Mamphela Ramphele – physician, educator, author and activist – wrangles with the ghosts that still plague South Africa 19 years after apartheid. She examines four major issues that are thwarting South Africa’s progress: “racism, ethnic chauvinism, sexism and authoritarianism.”
‘Rwanda also presents a success story of how to lay the ethnic ghost to rest. The post-genocide government tackled the trauma of genocide head on. They did not hide behind the legacy of colonialism, but admitted their own responsibility for having failed to tackle divisions and tensions that had led to the bloodshed. They also acknowledged the contributory role of competition for scarce resources to the crisis. Rwanda has set itself a 2020 vision as a knowledge economy and has been systematically implementing coordinated strategies towards that end since 2000. It recruited the diaspora to join government and operates efficiently by harnessing the power of information technology to create a truly wired government. The president, Paul Kagame, actively drives the agenda and tolerates neither incompetence nor corruption from his cabinet colleagues. The genocide museum in Kigali makes a harrowing and unforgettable statement about what the Rwandese did to one another. The skulls, broken bones of victims from babies to adults, and personal effects are on permanent display. There is also a cemetery on the museum property where victims are buried as their remains are discovered all over Kigali. Denialism has no place in Rwanda today as it powers towards its 2020 vision.’
In South Africa, ethnic identities have been shaped by the institution of the Population Registration Act of 1950 that classified people according to their ‘racial’ category. This classification was used to determine who had access to what resources and provided the foundation for the introduction of the ‘homelands’ policy intended to ‘advance Bantu culture and independence’. Today ethnicity continues to influence access to resources in South Africa. Divisions within the ruling ANC (between supporters of President Thabo Mbeki on the one hand and those of ANC president Jacob Zuma on the other) are framed in ethnic terms by some of the contestants. Mbeki’s detractors play on the dominance of AmaXhosa in leadership ranks and the need to give other groups a chance. His relatively privileged background as a trader’s son and his access to good education in exile is also used to discredit Mbeki as elitist. In contrast, Jacob Zuma is portrayed by his supporters as ‘a man of the people’ who boasts about crediting no one but himself for his ability to read and write.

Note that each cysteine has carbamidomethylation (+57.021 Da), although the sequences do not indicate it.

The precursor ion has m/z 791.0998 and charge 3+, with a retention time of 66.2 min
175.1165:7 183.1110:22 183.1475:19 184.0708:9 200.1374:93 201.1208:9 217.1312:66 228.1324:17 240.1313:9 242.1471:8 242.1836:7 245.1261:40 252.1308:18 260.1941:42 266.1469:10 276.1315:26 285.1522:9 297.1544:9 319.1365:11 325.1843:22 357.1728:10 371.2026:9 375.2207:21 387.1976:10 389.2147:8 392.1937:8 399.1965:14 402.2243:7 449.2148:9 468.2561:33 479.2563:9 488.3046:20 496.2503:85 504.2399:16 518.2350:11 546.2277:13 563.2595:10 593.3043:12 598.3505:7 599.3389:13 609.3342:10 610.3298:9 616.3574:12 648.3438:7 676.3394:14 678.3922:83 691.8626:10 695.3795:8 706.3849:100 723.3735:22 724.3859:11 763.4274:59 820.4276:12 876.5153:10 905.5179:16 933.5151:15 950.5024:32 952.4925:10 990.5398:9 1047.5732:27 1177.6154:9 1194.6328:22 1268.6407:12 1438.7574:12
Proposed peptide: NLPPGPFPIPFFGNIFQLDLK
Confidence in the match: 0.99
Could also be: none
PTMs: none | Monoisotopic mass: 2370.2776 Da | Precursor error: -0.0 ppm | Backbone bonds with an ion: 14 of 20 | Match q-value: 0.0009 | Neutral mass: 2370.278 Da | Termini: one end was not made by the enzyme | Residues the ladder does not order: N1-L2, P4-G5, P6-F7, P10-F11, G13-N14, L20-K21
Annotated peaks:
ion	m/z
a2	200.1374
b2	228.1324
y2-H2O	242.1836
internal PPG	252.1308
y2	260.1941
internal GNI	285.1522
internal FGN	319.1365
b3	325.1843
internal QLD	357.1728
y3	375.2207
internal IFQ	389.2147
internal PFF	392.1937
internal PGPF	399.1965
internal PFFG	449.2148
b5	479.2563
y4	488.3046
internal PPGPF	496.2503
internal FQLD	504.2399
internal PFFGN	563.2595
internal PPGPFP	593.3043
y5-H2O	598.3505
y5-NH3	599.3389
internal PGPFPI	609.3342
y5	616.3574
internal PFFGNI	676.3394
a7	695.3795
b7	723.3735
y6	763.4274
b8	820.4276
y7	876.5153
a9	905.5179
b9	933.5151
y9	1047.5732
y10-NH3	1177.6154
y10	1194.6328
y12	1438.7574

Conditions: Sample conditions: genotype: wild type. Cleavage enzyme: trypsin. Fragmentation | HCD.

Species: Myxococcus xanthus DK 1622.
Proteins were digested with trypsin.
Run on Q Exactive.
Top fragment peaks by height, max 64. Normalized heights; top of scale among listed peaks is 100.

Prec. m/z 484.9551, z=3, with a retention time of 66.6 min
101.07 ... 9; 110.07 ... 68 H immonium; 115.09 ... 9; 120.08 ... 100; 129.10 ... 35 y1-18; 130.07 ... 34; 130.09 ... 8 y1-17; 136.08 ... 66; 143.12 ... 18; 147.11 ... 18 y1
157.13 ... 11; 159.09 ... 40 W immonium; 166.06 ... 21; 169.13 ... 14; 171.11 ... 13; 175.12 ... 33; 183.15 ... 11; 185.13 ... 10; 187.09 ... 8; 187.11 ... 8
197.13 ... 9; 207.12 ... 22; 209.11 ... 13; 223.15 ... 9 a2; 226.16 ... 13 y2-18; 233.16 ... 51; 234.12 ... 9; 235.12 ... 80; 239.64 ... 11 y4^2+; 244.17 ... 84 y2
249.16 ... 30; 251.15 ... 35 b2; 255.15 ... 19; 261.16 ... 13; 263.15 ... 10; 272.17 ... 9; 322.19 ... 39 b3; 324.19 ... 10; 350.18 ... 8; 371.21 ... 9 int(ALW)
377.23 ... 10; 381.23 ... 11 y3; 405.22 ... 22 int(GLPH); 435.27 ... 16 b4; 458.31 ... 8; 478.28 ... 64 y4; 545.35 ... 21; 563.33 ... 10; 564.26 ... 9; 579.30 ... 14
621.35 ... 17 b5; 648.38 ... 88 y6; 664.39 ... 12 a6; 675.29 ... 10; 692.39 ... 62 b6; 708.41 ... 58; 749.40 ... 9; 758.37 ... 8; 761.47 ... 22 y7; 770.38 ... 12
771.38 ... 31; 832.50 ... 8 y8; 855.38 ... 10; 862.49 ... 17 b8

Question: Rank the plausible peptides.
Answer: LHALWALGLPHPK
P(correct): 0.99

The role of traditional leaders in a democracy such as ours presents major dilemmas. The compromise reached during the negotiations to include them in the governance system was driven more by the imperatives of managing the risks of revolt on their part than by a proper definition of their roles. Those arguing for downgrading the role of traditional leaders cite the risks of perpetuating fragmented tribal/ethnic politics that had been promoted bycolonial and apartheid governments. In addition, ‘traditional leadership’ was reinvented over the years to reward loyalists of old regimes, while authentic leaders were in some cases exiled or demoted. The question of the authenticity of traditional leadership is not an uncomplicated one.
Another difficulty of promoting traditional leadership lies in the contradiction between the equality clauses of our constitution and the tenets of male-dominated traditional leadership. Gender equality is often violated by the practice of customary law. Some of its provisions have been corrupted by collusion between successive colonial powers and male leaders, and practices that were intended to be flexible have become more rigid over time. Thandabantu Nhlapo identified a list of notorious provisions that need urgent review:
•The levirate, which is the continuation of the deceased husband’s marriage through a brother or male relative
•The sororate – a practice where a younger sister bears children for an older one in the case of barren marriages
•Polygyny – a practice that allows a man to marry more than one wife
•Child betrothal and forced marriages linked to family obligations
•Inheritance laws that follow patrilineal patterns through which family wealth passes from father to son
•Women’s status as minors that deprives them of rights to land and economic decision-making
•Lobola or bohadi that exchanges women and cattle between families.
These weighty matters need to be resolved to enable us to align customary practices with the precepts of our constitution. Failure to do so puts the most vulnerable women and children at risk of having their human rights violated without access to any recourse. It is especially rights relating to land and property ownership and gender equality that are being compromised in the name of traditionalism. Equality before the law is yet to have meaning for the most vulnerable among us.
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